A protest is planned for Thursday in front of the Santa Barbara News-Press offices after the paper published a headline that organizers say was inaccurate and offensive. A petition that demands a retraction is also circulating online.
On the front page of the daily’s Saturday edition, a story about a new California law (AB 60) that allows state residents to apply for a driver’s license without having to prove citizenship ran under the headline “Illegals line up for driver’s licenses.” The piece also featured a photograph of identifiable but unnamed men and women waiting at the DMV.
The story and the headline attracted the attention of a UC Santa Barbara doctoral student, who snapped a picture of the paper and forwarded it to former classmate Filiberto Gomez. Arguing the word “illegals” is bigoted and dehumanizing — as well as pointing to the use of the phrase “illegal aliens” in the first line of the story — Gomez posted the photo to his website and announced a call to action. “The Santa Barbara News-Press is notorious for their poor headlines but this time they have gone too far!” the posting reads. “Help us tell the Santa Barbara News-Press to not be offensive!”
Nearly 450 people have registered for the protest and more than 1,700 have signed the petition. The outcry was detailed in a story published Monday in the politics section of Cosmopolitan.com. It’s also been written about here and here.
Gomez and others noted that the Associated Press (AP) dropped the phrase “illegal immigrant” from its stylebook in April 2013. The change has been adopted by most media outlets around the country and was considered a significant victory for immigration-reform advocates. Those that still use the term tend to be conservative organizations, like Fox News, the Daily Caller, and the Washington Times.
“The Stylebook no longer sanctions the term ‘illegal immigrant’ or the use of ‘illegal’ to describe a person,” explained AP Executive Editor Kathleen Carroll in 2013. “Instead, it tells users that ‘illegal’ should describe only an action, such as living in or immigrating to a country illegally. Except in direct quotations, do not use the terms illegal alien, an illegal, illegals or undocumented.” Carroll noted that the change is similar to saying someone was “diagnosed with schizophrenia” instead of calling them a “schizophrenic.” The AP has been working to rid its stylebook of labels, she said.
It’s not clear how strictly the News-Press adheres to AP standards. Phone messages left with three different editors have not been returned. Regardless, Gomez said, the change has been so widely adopted that it’s “confusing and upsetting” why the paper would “go back to using something that has been identified as inaccurate and offensive.” The article’s author, Taylor Knopf, has been on the receiving end of much of the criticism. She’s directed complaints to her editor, recently tweeting: “To respond to all tweets regarding my recent story about AB 60: personally, I agree w the Associated Press. Email the editor w complaints.” Knopf also said she didn’t want her byline on the article.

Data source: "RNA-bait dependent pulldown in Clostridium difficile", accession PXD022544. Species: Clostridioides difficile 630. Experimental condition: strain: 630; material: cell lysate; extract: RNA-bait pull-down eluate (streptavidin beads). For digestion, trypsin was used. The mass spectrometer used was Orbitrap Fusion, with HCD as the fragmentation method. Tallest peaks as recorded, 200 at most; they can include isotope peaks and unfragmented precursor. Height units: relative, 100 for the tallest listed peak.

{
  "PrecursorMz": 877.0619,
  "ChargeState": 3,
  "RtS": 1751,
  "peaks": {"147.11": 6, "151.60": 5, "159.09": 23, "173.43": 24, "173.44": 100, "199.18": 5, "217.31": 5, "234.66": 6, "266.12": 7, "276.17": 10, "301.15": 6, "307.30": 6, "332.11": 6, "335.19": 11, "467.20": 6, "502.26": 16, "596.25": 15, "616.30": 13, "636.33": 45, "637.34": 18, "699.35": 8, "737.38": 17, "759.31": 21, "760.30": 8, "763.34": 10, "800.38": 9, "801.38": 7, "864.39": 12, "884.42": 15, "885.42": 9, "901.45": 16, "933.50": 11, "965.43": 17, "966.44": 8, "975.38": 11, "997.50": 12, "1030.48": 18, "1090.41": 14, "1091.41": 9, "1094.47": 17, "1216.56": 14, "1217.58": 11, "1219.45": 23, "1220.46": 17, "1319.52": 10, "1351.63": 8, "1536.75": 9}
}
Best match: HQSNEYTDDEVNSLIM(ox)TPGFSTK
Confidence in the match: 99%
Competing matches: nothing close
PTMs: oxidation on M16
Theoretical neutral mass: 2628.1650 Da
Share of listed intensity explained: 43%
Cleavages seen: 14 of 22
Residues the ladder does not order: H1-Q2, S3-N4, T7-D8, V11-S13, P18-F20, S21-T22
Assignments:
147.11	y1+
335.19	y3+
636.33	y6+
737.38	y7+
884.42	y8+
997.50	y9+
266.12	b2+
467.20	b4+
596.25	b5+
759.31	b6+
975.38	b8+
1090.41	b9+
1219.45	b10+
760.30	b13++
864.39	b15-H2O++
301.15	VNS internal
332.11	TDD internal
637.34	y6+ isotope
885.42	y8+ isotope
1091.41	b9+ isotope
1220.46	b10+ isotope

Gomez said he was heartened but not necessarily surprised by the responses he’s received, and he hopes to use the energy to facilitate bigger discussions about how Latinos are treated on the South Coast and across the United States. “Santa Barbara is thought of as very liberal, but this is how we get represented, and that’s not okay,” he said. Gomez also referenced some of the controversies that have plagued the News-Press over the last eight years, and he said of the petition and the 6 p.m. protest, “The folks in Santa Barbara know the News-Press is a disaster, but this is a chance for others to see how unethical they really are.”
Tuesday afternoon, PODER (People Organizing for the Defense and Equal Rights of Santa Barbara Youth) issued a press release condemning the headline and calling out Santa Barbara media as a whole for its “history of biased reporting that presents a less than objective analysis of the question of race and class in Santa Barbara.” The group demanded a correction and said it will boycott the News-Press until one is issued.
Santa Barbara City College student and PODER member Savanah Maya said while area reports may not always show such blatant racism, there is often a “lack of acknowledgement of a little less than half of the population. … It’s a very prevalent community, and it’s typically not represented correctly.” Maya lamented that there isn’t a major Spanish-speaking media outlet in Santa Barbara and said the broadcasts and stories that do run are commonly full of misinformation and biases. “The Independent has done a better job, but the standard has still been set low for being equal,” she said.
Maya, who was born and raised in Santa Barbara, admitted the correct way to refer to immigrant and Latino populations, whether they entered the country legally or illegally, can be “complicated.” PODER’s own press release refers to “undocumented immigrant workers” while the AP stylebook shies away from the word “undocumented.” So what language should news writers use? Maya said she and PODER would prefer if people weren’t labeled or categorized and instead described in more individualized, less stigmatizing terms.
Santa Barbara has a long history of racism, Maya went on, mainly because its “movers and shakers” haven’t commanded different. PODER had to fight for a translator during recent gang injunction deliberations at City Hall, she claimed. But now, the city is starting to rally against injustice in earnest. Maya credited the nationwide movements around racial equality spurred by the deaths of Michael Brown and Eric Garner and said communities in general are “losing a tolerance for racism.” “The masses are moving, we’re in solidarity with each other, and we’re going to make a change,” she said.